Originally Posted by Dom Heffner
No. Waiting means it isn't apparent. I have to wait and see if it's obvious? That makes no sense.
Seriously, take it up with the rules committee, major league baseball and all the instructional camps that have been teaching umpires to apply the rule in that form since its inception.
Unless you think I'm a liar, I don't know why you're being so aggressive with me. I'm just telling you that is how it's enforced.
It does NOT have to be apparent that an ordinary effort can be given right away. It doesn't have to be apparent halfway through the play. It can be apparent right up at the very last second and still be considered ordinary if the fielder never had to give extraordinary effort.
You still haven't explained how it wasn't ordinary when the fielder never had to sprint to get to the ball. He was back pedaling the entire time and never had to turn his back into an all out sprint. Some would say that's ordinary.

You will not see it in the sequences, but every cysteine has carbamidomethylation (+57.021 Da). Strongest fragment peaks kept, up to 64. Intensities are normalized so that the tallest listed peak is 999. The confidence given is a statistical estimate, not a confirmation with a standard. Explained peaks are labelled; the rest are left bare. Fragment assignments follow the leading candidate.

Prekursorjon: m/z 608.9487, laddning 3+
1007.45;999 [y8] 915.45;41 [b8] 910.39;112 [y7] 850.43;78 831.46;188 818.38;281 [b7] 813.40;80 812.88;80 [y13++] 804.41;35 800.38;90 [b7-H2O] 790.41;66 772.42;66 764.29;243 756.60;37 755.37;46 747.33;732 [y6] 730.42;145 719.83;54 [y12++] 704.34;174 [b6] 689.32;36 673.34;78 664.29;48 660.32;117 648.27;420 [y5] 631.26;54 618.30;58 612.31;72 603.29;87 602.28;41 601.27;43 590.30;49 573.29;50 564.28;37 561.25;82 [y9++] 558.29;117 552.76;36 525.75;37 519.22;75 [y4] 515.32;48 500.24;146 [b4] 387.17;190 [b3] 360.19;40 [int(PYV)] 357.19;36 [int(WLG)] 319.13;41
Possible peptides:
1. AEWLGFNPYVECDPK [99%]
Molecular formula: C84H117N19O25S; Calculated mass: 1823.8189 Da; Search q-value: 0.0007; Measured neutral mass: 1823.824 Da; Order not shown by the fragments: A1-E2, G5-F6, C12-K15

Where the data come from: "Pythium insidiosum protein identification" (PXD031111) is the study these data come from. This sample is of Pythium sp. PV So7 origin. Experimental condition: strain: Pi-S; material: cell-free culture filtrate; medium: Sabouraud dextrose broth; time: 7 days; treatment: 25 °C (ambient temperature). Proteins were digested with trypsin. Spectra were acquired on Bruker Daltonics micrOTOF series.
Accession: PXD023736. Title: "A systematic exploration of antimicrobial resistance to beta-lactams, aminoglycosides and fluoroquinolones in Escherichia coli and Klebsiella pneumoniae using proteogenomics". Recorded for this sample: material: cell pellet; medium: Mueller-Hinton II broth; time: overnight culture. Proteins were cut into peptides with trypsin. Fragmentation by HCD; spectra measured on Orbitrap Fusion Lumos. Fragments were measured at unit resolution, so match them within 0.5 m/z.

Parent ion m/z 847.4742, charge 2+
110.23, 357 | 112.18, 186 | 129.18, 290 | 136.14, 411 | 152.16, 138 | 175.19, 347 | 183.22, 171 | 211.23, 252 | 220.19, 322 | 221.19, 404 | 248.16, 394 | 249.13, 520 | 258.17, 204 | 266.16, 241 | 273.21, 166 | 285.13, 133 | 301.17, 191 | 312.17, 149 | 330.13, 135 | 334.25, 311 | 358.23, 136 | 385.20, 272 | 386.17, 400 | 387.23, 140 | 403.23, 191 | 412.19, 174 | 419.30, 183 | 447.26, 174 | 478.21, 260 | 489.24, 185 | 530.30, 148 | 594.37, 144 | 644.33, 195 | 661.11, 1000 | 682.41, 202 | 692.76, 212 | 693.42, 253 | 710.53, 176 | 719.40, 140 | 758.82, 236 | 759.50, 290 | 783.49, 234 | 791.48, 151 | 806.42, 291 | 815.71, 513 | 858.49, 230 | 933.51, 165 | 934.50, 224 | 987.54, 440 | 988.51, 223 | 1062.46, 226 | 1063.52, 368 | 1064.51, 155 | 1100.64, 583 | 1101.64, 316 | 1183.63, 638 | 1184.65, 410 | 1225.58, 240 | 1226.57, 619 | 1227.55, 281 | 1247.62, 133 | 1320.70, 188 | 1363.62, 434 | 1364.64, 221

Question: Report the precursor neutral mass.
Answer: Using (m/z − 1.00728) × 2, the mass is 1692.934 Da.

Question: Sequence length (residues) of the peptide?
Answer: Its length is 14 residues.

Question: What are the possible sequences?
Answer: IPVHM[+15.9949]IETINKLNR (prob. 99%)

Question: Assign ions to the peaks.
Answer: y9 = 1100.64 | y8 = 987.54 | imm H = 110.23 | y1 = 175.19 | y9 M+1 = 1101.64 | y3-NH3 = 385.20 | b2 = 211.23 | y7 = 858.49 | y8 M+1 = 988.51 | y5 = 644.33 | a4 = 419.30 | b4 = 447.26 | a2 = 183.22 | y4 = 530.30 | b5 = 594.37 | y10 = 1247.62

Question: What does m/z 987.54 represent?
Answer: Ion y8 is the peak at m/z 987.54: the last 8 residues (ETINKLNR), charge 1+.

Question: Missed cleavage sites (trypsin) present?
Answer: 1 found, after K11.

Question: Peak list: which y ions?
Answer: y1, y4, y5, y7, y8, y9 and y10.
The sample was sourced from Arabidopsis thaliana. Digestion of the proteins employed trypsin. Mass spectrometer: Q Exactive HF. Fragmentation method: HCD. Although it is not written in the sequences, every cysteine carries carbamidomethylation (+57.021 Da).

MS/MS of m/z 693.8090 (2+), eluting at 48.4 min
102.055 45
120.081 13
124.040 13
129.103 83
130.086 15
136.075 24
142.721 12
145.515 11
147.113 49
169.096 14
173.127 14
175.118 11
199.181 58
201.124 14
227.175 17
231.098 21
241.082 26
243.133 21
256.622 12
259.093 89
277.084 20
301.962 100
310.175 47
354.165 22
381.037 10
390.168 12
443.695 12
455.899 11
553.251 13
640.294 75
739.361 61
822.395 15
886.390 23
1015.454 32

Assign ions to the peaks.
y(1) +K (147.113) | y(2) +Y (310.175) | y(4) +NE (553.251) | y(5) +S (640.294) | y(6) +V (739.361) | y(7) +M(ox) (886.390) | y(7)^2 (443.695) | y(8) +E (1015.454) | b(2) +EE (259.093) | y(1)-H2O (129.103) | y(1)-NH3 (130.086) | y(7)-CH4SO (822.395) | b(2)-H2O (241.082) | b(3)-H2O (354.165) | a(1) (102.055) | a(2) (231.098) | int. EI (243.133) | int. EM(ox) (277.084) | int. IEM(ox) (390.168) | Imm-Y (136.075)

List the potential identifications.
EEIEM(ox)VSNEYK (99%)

And even if you wouldn't, the threshold is not whether it should have been apparent immediately. He only has to call it when, in his judgment, it does become apparent.
That is the rule. I'm 1,000 percent confident on that. That's how I was taught it, how I practiced it during drills and how I enforced it during legion games. That's how I learned it from former minor league umpires that taught me. That's how I read it in manuals and case books.
If you think I'm lying, fine. But unless you think I'm lying, I'm telling you flat out how it's taught and how the rule is applied. Eliminate all your preconceived notions of what you think it should be. Because they're leading you down the wrong path on this.